AG Bill Barr says Durham probe involves names ‘familiar’ to many

In May 2019, U.S. Attorney John Durham was tapped by Attorney General Bill Barr to conduct an “investigation of the investigators” and get to the bottom of alleged spying on the Trump campaign in 2016 as well as the incoming administration.

Now, according to a recent interview Barr gave to Bret Baier of Fox News’ Special Report, Durham’s probe may be coming to a head — and “some” of the names that turned up will apparently be “familiar” to many Americans.

Durham probe gains steam

According to Fox, Barr told Baier that in spite of the coronavirus pandemic, Durham and his team have been “working very aggressively to move forward.” He also said that a “report” from Durham wasn’t the main goal of the probe, but rather, it’s to find evidence of criminal wrongdoing for which accountability could be sought.

The AG noted that there were two main aspects to Durham’s probe, the first being the FBI’s 2016 effort to investigate the Trump campaign with only a “very thin, slender reed as a basis,” with Barr adding that officials “seem to have ignored all the exculpatory evidence that was building up and continued pell-mell to push it forward.”

The second concern referenced by Barr was the fact that those investigations continued under the new administration even as it was “painfully obvious” that there was nothing there to investigate.

Baier then noted the criticism Barr has received for allegedly being too “political” and wondered aloud if Durham’s findings would further fuel those complaints. The attorney general, for his part, acknowledged that possibility, but said that while top figures like former President Barack Obama and Vice President Joe Biden weren’t being looked at criminally, “some of” the names of those being investigated have names Americans are “familiar with.”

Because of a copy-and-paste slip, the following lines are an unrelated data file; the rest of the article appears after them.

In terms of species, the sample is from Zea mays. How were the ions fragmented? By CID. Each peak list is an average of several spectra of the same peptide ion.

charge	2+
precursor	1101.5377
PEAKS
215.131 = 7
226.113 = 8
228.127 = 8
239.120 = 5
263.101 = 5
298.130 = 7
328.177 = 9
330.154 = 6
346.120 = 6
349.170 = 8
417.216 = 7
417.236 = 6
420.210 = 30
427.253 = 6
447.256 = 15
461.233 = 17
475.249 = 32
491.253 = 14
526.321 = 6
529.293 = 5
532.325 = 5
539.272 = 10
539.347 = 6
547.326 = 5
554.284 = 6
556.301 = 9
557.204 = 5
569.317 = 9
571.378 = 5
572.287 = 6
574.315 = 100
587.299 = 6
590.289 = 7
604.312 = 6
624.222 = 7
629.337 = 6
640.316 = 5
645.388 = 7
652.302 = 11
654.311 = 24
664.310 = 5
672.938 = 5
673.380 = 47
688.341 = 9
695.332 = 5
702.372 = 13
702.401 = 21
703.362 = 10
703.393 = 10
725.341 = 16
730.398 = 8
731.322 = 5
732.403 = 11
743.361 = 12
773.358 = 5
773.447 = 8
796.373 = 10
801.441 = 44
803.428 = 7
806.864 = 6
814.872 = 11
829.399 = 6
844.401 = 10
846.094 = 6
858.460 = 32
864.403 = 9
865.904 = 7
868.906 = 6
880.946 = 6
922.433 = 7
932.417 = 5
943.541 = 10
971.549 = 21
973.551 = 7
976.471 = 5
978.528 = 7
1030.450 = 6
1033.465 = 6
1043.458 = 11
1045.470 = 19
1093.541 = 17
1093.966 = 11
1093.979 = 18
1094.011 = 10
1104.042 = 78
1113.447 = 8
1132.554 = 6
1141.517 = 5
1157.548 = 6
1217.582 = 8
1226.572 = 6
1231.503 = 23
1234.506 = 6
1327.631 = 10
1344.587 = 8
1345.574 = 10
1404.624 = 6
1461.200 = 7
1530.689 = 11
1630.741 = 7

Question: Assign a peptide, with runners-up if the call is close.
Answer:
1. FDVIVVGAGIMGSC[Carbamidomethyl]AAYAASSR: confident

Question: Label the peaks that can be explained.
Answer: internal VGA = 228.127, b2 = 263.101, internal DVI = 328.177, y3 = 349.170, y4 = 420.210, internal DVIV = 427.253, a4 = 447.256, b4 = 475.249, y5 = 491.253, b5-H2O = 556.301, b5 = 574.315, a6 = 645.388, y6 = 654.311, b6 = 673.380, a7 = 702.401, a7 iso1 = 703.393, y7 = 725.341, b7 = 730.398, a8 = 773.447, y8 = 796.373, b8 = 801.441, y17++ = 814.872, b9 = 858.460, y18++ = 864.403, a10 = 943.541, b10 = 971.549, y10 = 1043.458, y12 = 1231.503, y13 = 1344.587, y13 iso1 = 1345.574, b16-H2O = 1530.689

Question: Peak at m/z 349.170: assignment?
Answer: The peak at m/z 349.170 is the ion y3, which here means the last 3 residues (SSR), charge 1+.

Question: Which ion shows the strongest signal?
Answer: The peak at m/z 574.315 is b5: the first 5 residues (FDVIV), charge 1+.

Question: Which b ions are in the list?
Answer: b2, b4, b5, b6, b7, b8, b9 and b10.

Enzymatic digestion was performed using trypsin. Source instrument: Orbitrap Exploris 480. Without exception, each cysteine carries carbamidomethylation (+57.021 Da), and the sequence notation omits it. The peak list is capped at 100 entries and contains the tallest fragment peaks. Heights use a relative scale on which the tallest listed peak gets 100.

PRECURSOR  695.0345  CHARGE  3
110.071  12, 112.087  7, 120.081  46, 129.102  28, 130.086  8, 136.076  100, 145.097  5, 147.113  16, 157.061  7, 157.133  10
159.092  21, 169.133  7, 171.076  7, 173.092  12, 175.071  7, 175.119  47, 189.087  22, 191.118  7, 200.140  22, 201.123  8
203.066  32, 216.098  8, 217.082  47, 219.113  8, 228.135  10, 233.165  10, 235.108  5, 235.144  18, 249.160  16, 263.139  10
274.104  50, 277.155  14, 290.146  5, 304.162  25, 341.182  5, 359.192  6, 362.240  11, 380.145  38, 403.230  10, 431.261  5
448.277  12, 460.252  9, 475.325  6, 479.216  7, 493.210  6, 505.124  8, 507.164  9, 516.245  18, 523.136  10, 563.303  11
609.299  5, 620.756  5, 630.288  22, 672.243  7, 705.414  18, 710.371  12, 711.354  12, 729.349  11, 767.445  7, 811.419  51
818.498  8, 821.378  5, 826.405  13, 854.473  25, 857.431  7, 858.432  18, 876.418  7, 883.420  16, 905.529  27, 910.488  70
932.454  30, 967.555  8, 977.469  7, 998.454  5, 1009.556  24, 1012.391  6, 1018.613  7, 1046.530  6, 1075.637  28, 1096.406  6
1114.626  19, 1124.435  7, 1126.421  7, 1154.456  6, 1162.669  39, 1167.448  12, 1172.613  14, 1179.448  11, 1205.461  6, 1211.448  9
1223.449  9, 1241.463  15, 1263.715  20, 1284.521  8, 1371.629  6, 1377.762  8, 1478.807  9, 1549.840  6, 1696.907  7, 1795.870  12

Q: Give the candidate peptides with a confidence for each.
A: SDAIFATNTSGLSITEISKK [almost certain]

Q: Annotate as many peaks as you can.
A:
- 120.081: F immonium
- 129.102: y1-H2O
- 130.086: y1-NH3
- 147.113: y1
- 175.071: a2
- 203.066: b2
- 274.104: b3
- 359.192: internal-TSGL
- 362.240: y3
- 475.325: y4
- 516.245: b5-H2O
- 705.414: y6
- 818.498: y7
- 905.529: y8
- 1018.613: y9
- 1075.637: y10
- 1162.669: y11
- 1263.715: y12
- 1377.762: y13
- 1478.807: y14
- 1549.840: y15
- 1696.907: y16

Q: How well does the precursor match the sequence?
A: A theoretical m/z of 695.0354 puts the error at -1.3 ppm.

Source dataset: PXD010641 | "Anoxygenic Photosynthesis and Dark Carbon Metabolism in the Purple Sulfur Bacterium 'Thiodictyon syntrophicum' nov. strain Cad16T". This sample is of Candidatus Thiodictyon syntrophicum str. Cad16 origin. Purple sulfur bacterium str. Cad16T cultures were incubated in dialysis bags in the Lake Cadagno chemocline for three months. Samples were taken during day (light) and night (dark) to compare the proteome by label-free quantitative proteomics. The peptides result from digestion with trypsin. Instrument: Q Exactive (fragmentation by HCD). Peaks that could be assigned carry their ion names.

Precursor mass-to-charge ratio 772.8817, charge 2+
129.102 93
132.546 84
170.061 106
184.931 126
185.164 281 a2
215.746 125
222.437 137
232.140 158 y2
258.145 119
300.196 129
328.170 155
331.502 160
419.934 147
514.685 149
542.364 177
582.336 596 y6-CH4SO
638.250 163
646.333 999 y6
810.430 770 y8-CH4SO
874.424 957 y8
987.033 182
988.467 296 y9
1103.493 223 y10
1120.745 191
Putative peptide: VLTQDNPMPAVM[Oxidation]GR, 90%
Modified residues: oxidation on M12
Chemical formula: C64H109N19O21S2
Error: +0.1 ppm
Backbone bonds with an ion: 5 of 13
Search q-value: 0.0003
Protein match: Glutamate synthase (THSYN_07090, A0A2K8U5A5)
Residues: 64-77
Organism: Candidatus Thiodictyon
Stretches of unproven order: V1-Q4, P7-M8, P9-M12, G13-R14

Barr “very troubled”

“Here’s the thing,” Barr explained to Baier, according to Fox. “For the first time in American history, police organizations and the national security organizations were used to spy on a campaign, and there was no basis for it. The media largely drove that — and all kinds of sensational claims were being made about the president that could have affected the election.” Barr went on:

And then later on, in his administration, there were actions taken that really appear to be efforts to sabotage his campaign, and that has to be looked at. And if people want to say that I’m political because I am looking at those potential abuses of power, so be it. But that’s the job of the attorney general.

Asked to characterize what he has seen thus far of Durham’s investigation, Barr would only say that he’s been “very troubled,” though he declined to offer any specifics.

Following the process

Later, following some discussion of “unmasking,” the case against former National Security Adviser Michael Flynn, and the fabrication of evidence against Trump campaign adviser Carter Page, Barr took a moment to address the demands from many for immediate arrests and prosecutions of suspected wrongdoers.

“We can’t discuss future charges,” Barr said. “But I have to say that I do find a little irritating, you know, the propensity in the American public on all sides of the political spectrum when they see something they think could be a criminal violation, I say, why hasn’t this person been indicted again?”

“And, you know, there’s the old saying that that the wheels of justice grind slow, and they do grind slow because we have due process and we follow the process,” he added. “But people should not draw from the fact that no action has been taken yet, that that means that people or people are going to get away with wrongdoing.” Watch Barr’s discussion with Baier below:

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